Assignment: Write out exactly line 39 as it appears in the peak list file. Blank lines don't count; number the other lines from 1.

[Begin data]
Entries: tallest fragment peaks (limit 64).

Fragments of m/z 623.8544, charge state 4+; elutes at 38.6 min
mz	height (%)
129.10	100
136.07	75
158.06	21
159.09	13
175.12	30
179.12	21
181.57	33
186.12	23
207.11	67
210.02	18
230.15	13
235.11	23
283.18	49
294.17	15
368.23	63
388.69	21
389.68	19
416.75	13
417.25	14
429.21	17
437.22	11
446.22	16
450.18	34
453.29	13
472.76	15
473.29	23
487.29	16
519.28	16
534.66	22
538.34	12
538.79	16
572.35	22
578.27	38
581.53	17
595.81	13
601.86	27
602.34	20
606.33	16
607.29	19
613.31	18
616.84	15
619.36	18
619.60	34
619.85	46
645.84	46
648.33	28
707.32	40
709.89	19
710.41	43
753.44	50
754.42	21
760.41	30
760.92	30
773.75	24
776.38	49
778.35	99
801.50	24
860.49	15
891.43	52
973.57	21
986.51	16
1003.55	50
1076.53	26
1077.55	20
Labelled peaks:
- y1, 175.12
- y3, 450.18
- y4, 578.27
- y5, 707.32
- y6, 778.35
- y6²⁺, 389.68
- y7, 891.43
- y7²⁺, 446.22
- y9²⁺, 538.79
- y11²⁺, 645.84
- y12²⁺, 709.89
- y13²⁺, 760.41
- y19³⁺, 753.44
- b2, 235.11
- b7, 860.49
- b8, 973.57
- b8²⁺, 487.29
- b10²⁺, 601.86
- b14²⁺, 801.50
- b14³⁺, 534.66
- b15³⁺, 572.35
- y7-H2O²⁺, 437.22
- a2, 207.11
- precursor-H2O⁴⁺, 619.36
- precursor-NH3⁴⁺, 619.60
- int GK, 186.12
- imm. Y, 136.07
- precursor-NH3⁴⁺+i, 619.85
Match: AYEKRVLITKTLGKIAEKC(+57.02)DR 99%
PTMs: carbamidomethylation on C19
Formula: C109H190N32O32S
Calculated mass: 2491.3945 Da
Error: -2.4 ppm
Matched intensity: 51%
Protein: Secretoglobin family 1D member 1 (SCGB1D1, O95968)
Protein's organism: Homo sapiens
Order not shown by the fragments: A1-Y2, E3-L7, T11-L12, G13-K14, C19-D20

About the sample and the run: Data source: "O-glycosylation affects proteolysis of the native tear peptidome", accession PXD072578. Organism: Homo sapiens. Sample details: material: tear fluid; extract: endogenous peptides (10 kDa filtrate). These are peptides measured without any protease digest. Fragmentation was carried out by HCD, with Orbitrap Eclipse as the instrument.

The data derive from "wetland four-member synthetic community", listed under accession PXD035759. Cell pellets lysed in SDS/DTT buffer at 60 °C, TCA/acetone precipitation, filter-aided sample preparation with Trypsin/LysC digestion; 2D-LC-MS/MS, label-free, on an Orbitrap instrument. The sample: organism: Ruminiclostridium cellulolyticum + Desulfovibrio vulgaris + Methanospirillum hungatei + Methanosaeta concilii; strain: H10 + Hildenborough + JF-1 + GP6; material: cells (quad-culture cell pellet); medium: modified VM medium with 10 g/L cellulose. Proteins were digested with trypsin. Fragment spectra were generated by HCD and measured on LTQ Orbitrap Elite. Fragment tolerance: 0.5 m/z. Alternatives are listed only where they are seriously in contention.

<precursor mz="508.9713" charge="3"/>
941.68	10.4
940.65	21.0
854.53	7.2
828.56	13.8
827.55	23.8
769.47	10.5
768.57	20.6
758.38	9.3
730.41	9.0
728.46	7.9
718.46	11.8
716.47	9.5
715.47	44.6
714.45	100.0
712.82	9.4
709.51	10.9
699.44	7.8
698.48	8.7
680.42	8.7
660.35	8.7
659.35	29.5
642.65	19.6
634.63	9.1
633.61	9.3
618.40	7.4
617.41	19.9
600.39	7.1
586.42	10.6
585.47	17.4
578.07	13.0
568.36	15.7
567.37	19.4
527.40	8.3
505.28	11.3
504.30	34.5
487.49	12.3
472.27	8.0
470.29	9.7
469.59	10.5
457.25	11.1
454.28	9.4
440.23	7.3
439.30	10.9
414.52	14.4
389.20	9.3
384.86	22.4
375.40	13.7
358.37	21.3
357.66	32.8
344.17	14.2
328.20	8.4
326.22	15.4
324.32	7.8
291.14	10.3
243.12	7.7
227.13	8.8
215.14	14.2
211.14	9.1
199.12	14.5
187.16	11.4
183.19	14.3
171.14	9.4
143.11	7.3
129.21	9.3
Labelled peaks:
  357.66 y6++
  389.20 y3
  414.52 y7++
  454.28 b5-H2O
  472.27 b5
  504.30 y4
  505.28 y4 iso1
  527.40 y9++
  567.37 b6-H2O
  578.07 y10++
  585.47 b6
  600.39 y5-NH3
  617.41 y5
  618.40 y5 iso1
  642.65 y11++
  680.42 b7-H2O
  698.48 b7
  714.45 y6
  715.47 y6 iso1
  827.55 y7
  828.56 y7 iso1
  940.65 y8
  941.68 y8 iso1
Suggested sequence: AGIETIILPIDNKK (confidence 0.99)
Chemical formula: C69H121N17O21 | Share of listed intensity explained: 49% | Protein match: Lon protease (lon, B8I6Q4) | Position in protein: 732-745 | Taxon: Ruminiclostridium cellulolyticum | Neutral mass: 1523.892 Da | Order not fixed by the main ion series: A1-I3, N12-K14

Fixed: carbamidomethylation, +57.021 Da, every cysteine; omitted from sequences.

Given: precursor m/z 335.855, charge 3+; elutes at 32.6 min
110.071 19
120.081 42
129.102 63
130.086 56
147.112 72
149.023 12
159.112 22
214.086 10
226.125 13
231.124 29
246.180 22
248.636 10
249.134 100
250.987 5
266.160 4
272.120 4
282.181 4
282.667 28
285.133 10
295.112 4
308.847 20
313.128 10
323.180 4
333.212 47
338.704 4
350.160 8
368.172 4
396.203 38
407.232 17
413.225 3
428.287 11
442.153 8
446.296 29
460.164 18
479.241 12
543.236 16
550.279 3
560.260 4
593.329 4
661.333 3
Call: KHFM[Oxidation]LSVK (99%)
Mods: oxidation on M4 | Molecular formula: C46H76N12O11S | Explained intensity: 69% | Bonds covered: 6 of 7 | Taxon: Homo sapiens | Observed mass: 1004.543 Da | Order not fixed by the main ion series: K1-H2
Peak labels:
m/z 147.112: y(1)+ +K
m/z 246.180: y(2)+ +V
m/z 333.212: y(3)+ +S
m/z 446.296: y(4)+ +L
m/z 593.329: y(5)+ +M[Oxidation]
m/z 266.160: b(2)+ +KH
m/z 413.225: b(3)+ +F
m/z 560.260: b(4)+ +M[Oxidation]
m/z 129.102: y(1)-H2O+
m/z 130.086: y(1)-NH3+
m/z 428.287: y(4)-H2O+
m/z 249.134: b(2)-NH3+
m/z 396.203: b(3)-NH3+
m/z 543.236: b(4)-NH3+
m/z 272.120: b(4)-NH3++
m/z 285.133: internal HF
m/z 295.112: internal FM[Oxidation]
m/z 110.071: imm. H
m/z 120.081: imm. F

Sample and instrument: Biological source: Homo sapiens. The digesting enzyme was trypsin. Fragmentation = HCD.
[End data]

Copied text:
601.86	27